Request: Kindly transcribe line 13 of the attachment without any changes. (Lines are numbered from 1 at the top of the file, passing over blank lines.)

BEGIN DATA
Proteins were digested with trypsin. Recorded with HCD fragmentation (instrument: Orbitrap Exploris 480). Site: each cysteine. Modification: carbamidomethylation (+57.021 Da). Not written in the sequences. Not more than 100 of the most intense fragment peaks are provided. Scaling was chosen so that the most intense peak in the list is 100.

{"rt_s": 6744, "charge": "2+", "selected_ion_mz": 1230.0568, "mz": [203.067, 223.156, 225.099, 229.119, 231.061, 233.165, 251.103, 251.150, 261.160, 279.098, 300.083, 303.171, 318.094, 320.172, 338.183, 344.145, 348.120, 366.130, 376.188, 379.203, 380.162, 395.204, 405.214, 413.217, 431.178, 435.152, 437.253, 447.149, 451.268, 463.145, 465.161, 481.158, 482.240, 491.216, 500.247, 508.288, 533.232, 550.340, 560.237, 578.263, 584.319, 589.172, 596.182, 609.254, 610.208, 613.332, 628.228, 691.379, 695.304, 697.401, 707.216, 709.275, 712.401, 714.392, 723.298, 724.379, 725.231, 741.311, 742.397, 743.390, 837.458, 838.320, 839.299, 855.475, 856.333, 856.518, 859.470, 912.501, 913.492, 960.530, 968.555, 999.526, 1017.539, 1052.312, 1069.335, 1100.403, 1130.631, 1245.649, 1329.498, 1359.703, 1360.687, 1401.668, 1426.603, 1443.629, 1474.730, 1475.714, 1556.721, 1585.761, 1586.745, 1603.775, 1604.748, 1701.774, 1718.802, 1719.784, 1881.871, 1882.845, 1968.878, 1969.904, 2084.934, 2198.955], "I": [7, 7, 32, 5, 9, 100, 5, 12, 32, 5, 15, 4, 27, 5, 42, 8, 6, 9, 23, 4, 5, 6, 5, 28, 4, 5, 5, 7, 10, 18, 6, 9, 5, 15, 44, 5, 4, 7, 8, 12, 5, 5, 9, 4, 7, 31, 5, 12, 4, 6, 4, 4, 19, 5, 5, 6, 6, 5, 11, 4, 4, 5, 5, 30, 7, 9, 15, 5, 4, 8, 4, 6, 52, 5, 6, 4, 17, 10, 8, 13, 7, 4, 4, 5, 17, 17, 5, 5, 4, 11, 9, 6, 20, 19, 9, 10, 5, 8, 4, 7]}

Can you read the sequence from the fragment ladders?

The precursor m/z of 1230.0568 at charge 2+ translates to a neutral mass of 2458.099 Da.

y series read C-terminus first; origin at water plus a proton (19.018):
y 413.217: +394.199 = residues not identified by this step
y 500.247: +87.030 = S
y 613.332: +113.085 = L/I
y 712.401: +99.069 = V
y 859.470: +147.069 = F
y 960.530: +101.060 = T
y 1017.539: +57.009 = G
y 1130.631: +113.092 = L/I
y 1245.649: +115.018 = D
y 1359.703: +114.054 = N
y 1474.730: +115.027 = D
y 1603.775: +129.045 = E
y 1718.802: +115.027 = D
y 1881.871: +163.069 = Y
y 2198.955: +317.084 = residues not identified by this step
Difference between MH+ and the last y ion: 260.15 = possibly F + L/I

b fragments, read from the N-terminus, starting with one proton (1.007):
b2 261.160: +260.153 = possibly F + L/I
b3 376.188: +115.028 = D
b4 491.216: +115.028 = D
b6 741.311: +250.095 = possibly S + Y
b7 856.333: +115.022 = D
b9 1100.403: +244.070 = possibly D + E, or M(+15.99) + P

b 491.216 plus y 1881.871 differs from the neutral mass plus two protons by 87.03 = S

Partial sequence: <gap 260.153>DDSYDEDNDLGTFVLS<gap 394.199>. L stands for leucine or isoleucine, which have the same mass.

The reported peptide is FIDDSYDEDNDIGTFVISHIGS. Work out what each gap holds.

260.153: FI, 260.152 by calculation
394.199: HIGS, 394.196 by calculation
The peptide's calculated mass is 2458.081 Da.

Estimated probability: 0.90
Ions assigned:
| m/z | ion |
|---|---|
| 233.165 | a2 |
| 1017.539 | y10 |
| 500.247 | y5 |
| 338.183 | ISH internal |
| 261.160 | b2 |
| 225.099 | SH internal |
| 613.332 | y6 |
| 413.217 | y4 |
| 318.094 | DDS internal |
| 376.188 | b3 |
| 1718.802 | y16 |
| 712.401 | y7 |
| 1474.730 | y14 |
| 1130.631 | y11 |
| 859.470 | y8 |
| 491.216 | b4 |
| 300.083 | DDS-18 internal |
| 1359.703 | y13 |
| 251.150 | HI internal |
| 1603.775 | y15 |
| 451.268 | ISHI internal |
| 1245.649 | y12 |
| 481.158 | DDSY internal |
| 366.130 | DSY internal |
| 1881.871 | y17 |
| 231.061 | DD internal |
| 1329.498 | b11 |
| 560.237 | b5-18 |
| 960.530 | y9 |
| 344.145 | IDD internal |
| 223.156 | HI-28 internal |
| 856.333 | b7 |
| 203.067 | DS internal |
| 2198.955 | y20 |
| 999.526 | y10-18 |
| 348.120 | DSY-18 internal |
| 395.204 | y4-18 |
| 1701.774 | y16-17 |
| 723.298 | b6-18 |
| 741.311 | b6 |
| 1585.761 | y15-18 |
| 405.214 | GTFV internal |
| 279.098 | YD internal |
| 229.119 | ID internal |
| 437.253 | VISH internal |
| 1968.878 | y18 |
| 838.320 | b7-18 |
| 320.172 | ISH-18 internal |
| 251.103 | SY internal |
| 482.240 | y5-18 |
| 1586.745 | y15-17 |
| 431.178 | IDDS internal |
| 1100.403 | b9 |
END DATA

y 1130.631: +113.092 = L/I